The antioxidant activity of flavonoids from banana (Musa paradisiaca) was studied in rats fed normal as well as high fat diets. Concentrations of peroxidation products namely malondialdehyde, hydroperoxides and conjugated diens were significantly decreased whereas the activities of catalase and superoxide dismutase were enhanced significantly. Concentrations of glutathione were also elevated in the treated animals.

  16. Antioxidant effects of polysaccharides from traditional Chinese medicines.

    Science.gov (United States)

    Liu, Yang; Huang, Gangliang

    2017-12-07

    Polysaccharides are a kind of biological macromolecules with immune regulation, anti-tumor, anti-radiation, anti-inflammation, anti-fatigue and anti-aging effects. These effects are related to their antioxidant properties. The action mechanisms of antioxidation and scavenging free radicals for polysaccharides were reviewed. The polysaccharides contain plant polysaccharides, animal polysaccharides and microbial polysaccharides. The recent research progresses and our work on antioxidant properties of polysaccharides and their derivatives were summarized. At last, the existing problems of antioxidant polysaccharides were analyzed, and the development prospects were also presented. It is important to study the antioxidant activities of polysaccharides and their derivatives for the development of natural antioxidants. Copyright© Bentham Science Publishers; For any queries, please email at epub@benthamscience.org.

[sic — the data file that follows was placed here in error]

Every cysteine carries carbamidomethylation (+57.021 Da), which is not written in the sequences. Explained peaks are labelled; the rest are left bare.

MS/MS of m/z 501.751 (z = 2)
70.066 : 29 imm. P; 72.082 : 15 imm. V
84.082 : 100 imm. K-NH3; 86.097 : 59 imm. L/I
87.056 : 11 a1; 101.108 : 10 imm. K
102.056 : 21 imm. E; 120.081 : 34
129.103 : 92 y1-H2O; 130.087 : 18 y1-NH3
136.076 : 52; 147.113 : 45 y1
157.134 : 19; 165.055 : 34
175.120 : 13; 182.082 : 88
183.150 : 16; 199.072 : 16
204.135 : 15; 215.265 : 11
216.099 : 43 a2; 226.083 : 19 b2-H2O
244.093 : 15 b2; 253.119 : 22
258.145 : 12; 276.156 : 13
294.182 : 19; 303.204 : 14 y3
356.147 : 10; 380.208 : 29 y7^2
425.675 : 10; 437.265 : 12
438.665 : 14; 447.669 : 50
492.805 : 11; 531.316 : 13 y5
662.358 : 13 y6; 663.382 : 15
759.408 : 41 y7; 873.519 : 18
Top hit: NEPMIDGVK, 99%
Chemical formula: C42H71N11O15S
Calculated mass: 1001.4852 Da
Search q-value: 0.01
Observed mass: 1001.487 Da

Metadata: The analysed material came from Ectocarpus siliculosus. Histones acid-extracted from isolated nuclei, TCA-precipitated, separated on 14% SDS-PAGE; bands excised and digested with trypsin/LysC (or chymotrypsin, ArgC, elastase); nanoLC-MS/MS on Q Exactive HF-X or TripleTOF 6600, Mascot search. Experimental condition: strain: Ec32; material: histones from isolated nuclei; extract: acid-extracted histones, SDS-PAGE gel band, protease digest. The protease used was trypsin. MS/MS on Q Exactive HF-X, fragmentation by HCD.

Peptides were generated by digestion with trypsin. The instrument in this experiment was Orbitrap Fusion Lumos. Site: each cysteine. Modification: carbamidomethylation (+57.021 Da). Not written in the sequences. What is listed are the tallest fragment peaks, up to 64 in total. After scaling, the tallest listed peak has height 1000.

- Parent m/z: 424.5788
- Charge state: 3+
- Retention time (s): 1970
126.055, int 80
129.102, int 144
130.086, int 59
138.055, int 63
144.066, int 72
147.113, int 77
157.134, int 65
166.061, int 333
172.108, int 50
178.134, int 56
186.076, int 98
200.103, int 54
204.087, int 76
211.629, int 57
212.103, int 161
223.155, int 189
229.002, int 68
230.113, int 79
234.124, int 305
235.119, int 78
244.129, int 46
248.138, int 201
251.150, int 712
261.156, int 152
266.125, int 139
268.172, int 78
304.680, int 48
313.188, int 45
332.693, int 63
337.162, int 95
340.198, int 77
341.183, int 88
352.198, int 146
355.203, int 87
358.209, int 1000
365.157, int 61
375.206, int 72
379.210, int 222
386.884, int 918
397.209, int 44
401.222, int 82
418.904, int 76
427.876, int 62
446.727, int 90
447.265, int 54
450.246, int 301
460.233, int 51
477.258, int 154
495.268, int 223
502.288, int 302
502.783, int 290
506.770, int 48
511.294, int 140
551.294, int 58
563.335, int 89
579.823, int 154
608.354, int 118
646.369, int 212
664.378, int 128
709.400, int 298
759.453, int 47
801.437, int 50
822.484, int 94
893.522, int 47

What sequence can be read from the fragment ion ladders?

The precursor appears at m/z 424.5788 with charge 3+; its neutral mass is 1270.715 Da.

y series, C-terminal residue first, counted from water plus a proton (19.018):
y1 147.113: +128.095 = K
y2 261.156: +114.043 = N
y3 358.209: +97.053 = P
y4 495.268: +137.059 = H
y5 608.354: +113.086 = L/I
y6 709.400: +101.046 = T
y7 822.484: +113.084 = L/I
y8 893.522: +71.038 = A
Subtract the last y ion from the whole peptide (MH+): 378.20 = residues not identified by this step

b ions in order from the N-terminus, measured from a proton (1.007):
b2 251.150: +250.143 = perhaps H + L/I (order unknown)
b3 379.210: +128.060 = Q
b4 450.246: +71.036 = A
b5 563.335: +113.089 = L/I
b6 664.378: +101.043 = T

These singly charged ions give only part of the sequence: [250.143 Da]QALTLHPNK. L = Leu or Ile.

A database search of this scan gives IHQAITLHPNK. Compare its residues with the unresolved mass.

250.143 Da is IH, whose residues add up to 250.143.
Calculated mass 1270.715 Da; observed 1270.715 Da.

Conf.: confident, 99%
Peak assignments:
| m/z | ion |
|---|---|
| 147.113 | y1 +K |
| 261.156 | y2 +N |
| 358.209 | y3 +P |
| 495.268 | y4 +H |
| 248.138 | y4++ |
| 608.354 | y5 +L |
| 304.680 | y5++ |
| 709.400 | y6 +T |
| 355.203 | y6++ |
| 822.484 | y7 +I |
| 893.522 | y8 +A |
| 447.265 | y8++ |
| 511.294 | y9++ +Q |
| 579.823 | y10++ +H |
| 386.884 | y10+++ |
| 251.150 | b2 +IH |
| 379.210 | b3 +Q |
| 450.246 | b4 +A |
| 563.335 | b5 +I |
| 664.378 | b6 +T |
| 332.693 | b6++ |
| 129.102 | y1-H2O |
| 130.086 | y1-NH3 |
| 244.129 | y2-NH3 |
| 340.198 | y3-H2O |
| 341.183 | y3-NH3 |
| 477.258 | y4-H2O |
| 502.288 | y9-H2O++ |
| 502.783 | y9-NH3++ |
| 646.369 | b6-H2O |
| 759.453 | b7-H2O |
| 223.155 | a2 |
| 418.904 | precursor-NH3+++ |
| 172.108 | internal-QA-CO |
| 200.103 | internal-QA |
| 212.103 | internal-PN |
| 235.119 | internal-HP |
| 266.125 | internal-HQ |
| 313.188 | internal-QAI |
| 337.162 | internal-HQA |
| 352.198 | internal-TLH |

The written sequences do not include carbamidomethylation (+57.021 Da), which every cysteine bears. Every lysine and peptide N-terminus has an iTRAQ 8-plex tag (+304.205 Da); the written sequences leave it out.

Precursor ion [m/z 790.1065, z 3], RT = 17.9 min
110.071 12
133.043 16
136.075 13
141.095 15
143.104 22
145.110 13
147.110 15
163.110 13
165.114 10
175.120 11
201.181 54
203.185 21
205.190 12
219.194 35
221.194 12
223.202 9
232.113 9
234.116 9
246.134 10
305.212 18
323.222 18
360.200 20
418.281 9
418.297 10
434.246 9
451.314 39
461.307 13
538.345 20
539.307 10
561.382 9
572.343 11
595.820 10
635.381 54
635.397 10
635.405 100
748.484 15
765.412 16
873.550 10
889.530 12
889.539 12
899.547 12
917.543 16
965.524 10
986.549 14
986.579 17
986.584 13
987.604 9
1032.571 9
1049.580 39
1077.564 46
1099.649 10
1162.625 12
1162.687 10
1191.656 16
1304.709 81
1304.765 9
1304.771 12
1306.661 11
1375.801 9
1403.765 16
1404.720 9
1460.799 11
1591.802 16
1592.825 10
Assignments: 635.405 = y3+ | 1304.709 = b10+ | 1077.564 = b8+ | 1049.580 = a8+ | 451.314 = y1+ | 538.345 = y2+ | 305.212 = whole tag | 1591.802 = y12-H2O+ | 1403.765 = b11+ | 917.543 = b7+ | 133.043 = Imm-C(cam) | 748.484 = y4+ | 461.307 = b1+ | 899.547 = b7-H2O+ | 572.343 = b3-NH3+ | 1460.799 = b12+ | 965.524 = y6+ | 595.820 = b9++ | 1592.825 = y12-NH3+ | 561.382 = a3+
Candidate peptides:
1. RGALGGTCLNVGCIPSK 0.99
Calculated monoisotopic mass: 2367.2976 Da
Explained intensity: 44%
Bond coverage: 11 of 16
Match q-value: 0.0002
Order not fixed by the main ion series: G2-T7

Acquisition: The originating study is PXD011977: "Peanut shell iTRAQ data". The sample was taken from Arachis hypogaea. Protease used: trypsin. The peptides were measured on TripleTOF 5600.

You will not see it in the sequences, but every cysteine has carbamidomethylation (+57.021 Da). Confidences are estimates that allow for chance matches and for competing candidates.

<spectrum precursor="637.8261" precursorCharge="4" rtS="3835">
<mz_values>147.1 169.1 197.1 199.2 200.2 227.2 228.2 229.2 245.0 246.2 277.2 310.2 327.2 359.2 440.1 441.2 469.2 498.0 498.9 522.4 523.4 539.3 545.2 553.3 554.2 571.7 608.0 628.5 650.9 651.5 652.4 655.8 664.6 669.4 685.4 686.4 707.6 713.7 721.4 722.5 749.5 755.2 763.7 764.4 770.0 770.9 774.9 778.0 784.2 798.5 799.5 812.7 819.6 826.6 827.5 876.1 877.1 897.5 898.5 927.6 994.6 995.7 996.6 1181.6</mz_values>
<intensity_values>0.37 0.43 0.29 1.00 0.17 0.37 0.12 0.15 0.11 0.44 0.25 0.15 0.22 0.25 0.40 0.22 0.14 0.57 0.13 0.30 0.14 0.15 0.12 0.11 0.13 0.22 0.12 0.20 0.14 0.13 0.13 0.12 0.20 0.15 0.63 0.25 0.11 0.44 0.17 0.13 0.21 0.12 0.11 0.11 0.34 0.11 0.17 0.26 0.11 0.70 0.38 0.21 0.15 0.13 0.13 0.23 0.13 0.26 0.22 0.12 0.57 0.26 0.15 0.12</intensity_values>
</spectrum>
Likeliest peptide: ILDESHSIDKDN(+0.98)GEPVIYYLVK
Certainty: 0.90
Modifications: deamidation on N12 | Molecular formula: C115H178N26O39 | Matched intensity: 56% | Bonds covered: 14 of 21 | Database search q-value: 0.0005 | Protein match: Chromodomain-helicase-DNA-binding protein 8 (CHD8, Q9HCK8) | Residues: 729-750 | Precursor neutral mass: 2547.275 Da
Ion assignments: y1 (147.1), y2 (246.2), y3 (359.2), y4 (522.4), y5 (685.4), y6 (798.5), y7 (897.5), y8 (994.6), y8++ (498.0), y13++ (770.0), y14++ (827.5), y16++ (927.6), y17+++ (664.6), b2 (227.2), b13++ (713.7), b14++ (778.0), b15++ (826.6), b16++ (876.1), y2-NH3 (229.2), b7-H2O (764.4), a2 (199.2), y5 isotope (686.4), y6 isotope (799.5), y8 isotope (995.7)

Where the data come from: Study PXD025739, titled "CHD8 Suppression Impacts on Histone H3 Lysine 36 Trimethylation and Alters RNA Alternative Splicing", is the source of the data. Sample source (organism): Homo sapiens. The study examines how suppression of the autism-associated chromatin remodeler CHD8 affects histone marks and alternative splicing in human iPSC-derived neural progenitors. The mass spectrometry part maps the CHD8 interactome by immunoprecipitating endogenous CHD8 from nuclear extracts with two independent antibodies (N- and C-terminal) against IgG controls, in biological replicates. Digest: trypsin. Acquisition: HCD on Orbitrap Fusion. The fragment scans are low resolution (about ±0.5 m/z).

17. Feeding rumen-protected gamma-aminobutyric acid enhances the immune response and antioxidant status of heat-stressed lactating dairy cows.

    Science.gov (United States)

    Cheng, Jianbo; Zheng, Nan; Sun, Xianzhi; Li, Songli; Wang, Jiaqi; Zhang, Yangdong

    2016-08-01